Identification of sex-limited markers:

To identify markers that cosegregated with sex, the recombinant haploid gametophytes were grown on Turface under the inductive conditions described above. Although not all recombinant progeny reached sexual maturity, we were able to confidently map the sex-determining region on the linkage map. To determine the inheritance pattern of the chloroplast, we identified a minisatellite polymorphism in the chloroplastic atpB–rbcL spacer between the two parents, and sequenced this locus in 10 recombinant progeny (5 males and 5 females), using primers and PCR conditions and primers described in McDaniel and Shaw (2003).

Analysis of segregation distortion:

Significant deviations from the expected 1:1 Mendelian ratios in haploid progeny were examined at each mapped marker using a χ2 test, at a significance level of α = 0.05, with 1 d.f. Since genotypes at linked loci are not independent, the meaning of statistical tests of segregation distortion is unclear. We therefore report only genomic regions of significant distortion, defined as three or more contiguous markers all showing significant distortion toward the same parent (at the α = 0.05 level). Segregation ratios also were calculated for males and females separately, and the significance of sex-specific distortion was evaluated with a χ2 test, using the complete mapping population allele frequency to generate an expected value.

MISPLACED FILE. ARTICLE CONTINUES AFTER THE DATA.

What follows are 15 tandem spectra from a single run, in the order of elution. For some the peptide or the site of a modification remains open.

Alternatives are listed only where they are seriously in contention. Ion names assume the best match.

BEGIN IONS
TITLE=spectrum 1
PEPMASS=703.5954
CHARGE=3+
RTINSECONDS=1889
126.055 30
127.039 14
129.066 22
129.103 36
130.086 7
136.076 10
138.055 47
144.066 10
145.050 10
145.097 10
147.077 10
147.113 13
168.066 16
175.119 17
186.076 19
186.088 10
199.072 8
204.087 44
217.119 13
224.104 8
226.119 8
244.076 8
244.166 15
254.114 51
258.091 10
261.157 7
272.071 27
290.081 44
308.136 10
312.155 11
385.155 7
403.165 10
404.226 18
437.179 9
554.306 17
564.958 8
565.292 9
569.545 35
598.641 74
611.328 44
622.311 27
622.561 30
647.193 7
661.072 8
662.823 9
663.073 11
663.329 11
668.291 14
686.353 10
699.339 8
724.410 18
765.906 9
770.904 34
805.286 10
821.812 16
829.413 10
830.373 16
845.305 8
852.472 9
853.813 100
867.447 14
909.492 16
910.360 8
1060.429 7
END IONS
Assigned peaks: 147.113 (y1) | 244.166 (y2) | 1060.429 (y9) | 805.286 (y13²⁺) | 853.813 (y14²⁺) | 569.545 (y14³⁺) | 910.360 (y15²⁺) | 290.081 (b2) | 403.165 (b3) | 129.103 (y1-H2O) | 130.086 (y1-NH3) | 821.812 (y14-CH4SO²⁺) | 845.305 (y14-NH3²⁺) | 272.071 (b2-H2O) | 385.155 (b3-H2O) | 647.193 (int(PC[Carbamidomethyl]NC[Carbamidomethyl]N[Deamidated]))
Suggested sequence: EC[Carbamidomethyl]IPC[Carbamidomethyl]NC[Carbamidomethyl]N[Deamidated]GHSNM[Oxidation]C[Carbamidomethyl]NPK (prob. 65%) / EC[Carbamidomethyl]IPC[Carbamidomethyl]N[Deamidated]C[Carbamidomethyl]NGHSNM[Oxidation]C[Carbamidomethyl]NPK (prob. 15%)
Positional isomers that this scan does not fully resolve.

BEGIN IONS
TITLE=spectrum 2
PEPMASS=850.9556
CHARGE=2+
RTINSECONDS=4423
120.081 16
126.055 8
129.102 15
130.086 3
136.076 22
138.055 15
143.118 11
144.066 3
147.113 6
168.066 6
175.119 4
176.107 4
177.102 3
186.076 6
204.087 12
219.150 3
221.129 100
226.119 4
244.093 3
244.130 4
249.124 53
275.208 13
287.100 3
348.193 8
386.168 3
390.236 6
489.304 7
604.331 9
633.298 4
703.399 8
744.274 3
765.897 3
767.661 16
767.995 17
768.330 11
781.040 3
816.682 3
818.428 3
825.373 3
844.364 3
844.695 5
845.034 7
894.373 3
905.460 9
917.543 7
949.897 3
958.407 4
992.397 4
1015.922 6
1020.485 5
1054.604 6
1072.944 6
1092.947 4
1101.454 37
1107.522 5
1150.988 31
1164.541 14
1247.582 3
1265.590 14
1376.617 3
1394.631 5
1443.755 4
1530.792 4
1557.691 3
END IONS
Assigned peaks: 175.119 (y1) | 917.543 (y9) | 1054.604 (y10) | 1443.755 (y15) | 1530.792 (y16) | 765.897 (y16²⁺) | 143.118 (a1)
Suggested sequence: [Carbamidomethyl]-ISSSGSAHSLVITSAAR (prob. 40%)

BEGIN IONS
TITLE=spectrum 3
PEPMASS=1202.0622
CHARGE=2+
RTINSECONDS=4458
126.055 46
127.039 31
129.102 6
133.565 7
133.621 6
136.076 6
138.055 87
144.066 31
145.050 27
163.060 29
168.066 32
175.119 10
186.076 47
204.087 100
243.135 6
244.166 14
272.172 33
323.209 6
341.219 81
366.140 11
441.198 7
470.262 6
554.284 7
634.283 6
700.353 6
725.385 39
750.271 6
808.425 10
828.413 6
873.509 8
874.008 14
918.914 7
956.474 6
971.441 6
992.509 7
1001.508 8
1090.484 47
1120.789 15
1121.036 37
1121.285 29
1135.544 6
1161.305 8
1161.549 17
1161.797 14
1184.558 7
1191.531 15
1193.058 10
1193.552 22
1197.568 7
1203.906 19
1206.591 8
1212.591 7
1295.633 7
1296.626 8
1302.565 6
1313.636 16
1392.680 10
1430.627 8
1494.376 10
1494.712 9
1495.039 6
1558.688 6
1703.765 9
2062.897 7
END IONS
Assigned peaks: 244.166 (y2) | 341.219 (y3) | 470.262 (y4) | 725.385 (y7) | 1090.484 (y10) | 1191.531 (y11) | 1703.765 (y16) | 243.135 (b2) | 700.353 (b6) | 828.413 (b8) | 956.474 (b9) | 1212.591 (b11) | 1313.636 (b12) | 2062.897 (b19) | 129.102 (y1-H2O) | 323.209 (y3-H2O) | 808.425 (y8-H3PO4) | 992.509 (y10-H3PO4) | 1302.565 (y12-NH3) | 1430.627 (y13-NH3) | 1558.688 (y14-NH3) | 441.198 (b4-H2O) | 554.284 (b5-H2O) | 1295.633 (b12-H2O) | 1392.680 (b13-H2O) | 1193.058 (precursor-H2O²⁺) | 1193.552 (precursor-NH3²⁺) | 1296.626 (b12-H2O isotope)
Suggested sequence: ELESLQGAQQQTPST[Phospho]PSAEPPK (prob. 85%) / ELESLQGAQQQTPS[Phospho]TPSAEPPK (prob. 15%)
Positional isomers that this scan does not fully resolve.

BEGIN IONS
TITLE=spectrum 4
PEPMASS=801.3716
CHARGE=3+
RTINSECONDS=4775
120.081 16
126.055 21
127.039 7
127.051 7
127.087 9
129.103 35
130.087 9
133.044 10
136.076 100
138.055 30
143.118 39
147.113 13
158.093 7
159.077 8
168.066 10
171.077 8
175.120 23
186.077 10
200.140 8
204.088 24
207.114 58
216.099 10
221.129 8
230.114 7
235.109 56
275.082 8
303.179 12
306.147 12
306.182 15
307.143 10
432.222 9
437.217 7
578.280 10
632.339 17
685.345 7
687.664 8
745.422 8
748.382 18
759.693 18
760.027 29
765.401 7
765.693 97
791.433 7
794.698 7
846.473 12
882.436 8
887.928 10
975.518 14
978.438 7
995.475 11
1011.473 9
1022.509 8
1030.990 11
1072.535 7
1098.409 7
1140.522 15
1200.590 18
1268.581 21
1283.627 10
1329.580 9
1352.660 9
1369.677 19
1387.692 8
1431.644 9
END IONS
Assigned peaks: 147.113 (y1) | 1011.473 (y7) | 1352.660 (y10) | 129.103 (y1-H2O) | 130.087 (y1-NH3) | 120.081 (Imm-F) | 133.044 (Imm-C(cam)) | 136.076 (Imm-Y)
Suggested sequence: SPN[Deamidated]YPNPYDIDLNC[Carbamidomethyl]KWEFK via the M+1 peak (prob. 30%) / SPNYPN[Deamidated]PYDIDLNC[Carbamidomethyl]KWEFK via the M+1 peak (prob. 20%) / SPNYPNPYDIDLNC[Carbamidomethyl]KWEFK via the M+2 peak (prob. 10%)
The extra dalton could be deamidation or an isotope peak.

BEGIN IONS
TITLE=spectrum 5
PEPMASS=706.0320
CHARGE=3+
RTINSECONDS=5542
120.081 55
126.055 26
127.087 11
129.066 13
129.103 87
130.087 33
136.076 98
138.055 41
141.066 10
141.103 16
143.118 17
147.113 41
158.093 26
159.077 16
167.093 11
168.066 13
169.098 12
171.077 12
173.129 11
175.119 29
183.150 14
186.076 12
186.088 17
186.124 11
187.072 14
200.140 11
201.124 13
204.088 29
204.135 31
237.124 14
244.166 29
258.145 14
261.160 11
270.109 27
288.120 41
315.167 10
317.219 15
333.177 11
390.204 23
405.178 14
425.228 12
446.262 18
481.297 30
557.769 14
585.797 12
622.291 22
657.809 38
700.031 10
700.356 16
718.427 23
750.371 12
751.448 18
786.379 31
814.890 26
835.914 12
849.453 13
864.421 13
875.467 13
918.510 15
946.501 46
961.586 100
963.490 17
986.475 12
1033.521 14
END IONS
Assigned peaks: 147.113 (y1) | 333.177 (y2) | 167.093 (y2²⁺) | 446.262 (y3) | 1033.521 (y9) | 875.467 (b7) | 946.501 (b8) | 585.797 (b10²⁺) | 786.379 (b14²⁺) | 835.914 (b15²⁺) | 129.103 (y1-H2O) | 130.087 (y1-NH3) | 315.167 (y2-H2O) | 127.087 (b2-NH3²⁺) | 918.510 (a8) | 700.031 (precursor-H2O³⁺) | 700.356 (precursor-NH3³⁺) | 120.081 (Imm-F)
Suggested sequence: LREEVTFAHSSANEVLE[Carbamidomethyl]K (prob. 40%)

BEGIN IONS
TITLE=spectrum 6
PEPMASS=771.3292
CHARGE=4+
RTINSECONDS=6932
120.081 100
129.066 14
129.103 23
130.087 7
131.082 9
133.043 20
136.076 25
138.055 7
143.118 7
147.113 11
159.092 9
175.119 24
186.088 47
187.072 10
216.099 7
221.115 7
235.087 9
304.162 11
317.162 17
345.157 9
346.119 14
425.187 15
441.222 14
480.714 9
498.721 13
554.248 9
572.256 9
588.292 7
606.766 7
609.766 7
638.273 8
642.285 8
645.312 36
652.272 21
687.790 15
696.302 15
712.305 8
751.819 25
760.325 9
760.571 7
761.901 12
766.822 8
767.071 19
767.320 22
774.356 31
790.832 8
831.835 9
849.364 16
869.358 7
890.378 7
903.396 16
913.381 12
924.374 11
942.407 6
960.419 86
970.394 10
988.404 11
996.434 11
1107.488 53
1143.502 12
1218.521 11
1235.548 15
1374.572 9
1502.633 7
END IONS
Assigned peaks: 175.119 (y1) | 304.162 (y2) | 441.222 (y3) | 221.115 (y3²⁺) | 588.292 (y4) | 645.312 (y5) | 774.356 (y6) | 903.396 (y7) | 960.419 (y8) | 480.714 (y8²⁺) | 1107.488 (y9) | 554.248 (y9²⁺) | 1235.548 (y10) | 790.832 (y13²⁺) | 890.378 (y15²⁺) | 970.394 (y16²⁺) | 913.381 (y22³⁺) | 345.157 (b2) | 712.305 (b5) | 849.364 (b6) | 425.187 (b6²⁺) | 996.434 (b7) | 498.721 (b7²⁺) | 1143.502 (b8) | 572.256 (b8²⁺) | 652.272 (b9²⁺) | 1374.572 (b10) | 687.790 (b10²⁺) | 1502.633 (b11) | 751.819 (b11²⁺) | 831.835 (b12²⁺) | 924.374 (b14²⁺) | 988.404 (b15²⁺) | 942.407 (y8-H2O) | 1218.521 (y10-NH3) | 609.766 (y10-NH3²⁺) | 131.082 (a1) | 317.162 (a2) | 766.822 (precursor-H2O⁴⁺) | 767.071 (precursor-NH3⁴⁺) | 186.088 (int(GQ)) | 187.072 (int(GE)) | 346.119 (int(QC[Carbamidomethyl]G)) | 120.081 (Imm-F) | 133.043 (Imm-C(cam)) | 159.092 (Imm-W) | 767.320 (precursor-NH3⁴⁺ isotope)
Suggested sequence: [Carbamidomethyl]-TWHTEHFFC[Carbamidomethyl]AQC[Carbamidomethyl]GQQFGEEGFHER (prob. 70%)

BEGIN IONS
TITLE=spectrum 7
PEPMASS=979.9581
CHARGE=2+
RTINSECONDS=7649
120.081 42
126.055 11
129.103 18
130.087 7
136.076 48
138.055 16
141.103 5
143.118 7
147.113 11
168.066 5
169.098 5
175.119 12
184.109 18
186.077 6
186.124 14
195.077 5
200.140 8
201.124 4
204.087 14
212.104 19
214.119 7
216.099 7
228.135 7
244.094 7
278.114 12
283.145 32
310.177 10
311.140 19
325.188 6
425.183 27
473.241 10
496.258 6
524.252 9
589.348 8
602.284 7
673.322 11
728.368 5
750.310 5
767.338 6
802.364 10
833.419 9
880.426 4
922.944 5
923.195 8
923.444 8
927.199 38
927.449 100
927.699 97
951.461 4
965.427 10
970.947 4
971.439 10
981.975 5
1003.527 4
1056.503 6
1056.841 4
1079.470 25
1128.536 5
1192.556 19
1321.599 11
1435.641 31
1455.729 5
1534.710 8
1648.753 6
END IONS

To identify loci involved in lethal epistatic interactions in the NY–EC cross we tested for deviations from multiplicative genotypic frequencies for all pairwise combinations of markers (using a Python script available from S.F.M.) using the equation

equation M1